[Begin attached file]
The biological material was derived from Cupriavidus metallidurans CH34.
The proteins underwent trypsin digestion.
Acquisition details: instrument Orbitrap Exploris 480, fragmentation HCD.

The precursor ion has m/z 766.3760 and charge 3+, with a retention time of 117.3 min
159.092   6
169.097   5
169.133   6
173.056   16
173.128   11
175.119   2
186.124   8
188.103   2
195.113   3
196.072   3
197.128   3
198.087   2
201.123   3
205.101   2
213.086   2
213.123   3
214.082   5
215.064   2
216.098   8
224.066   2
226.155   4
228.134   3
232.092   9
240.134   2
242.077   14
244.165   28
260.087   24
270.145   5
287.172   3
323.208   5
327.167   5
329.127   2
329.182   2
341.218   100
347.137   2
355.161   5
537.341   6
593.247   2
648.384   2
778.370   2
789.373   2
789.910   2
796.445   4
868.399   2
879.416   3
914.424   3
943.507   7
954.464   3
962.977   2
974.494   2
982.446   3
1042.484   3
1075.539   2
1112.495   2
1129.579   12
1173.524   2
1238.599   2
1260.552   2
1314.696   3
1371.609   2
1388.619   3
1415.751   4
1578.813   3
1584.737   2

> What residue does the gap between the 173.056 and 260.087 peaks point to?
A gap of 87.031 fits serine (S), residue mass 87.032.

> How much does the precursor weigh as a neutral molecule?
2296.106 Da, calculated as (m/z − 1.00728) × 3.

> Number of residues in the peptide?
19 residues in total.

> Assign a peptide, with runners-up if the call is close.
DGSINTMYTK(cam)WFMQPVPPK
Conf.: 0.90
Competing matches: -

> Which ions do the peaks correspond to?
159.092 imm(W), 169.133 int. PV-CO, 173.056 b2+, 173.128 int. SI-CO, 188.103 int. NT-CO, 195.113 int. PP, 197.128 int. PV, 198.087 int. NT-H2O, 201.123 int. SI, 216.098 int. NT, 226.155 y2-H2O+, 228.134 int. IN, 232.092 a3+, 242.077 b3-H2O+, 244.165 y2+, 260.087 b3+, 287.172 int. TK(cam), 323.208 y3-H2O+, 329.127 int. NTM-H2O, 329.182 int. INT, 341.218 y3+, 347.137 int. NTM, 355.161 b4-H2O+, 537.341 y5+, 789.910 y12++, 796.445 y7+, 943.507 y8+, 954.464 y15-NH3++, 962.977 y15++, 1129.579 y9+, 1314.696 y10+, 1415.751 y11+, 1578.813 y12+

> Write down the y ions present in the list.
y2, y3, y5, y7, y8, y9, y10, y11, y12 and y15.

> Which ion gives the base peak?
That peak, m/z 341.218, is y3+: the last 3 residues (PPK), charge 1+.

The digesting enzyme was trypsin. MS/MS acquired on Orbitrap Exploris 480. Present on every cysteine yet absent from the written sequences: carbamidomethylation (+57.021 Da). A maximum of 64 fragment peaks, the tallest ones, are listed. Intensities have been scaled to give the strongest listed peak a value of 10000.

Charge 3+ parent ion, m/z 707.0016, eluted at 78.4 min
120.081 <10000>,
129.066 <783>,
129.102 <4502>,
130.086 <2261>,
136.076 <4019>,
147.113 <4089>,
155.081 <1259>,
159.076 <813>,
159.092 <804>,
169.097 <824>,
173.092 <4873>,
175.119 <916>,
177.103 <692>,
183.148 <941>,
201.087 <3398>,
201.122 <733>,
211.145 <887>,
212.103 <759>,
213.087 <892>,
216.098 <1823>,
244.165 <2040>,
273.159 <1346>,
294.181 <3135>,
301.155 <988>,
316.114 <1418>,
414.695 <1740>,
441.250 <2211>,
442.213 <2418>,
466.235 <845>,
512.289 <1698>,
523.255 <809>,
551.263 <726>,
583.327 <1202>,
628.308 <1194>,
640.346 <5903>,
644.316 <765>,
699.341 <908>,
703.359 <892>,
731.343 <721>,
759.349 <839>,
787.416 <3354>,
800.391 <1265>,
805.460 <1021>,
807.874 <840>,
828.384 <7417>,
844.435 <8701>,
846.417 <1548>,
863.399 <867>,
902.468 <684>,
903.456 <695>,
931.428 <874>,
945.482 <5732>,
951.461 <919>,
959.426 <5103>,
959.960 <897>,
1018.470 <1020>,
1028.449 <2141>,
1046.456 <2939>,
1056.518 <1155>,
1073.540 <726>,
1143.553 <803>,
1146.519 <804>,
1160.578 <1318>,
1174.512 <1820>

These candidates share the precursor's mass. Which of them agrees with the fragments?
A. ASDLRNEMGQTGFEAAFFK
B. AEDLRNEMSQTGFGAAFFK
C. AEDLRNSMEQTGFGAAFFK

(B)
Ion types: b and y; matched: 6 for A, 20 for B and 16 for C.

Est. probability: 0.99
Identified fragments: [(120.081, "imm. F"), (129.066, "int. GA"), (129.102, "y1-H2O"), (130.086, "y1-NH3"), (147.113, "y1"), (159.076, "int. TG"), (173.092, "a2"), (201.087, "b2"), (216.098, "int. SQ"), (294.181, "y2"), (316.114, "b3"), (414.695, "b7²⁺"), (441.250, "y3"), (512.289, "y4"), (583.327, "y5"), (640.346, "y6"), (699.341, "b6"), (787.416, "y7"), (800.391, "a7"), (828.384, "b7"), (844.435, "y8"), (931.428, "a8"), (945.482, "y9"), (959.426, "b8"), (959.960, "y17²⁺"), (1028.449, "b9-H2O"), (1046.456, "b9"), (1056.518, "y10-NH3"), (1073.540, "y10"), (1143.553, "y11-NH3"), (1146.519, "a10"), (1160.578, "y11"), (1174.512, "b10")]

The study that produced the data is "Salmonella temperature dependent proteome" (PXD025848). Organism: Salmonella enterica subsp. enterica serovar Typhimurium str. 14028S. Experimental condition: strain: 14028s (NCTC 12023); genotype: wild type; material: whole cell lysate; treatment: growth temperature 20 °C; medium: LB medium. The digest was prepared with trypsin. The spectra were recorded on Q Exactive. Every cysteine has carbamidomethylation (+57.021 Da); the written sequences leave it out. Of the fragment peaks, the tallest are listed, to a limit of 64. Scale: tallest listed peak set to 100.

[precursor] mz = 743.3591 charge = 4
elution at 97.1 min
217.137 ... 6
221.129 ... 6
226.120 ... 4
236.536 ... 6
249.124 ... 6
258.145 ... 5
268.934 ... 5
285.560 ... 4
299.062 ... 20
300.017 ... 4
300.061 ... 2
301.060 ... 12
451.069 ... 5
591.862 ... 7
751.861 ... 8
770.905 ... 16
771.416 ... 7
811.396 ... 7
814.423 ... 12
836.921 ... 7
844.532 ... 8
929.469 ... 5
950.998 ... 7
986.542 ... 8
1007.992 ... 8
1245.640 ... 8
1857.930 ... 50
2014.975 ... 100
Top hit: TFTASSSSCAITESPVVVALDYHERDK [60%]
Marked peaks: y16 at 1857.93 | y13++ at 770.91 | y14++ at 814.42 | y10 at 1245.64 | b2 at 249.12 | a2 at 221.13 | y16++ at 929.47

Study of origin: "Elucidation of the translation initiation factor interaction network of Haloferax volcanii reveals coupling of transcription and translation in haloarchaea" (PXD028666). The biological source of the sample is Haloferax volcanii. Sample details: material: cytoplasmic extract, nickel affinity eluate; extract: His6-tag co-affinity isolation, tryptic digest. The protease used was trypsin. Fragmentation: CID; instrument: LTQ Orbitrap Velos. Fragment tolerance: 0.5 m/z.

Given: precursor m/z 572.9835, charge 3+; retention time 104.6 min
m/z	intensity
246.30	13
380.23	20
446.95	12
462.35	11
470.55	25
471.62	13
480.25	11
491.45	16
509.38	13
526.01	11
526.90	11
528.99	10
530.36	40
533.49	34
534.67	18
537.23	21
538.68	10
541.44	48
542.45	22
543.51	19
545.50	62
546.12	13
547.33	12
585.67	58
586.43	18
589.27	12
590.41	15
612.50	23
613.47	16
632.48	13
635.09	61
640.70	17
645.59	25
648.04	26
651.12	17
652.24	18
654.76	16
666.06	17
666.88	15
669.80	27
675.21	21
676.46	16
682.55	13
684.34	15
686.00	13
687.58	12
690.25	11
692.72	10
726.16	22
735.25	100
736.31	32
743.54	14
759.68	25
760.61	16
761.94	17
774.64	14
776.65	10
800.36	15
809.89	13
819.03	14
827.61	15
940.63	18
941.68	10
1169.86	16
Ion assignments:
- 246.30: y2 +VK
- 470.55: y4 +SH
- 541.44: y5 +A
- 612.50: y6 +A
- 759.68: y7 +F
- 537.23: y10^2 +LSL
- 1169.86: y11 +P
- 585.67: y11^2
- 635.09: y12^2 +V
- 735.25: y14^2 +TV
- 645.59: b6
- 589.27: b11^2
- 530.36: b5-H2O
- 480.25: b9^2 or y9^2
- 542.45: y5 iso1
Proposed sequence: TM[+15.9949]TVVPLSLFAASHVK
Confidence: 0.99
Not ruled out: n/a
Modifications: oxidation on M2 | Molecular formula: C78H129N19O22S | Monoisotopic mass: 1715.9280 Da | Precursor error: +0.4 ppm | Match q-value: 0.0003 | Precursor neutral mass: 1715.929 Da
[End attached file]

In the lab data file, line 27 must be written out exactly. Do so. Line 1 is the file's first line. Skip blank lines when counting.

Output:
232.092   9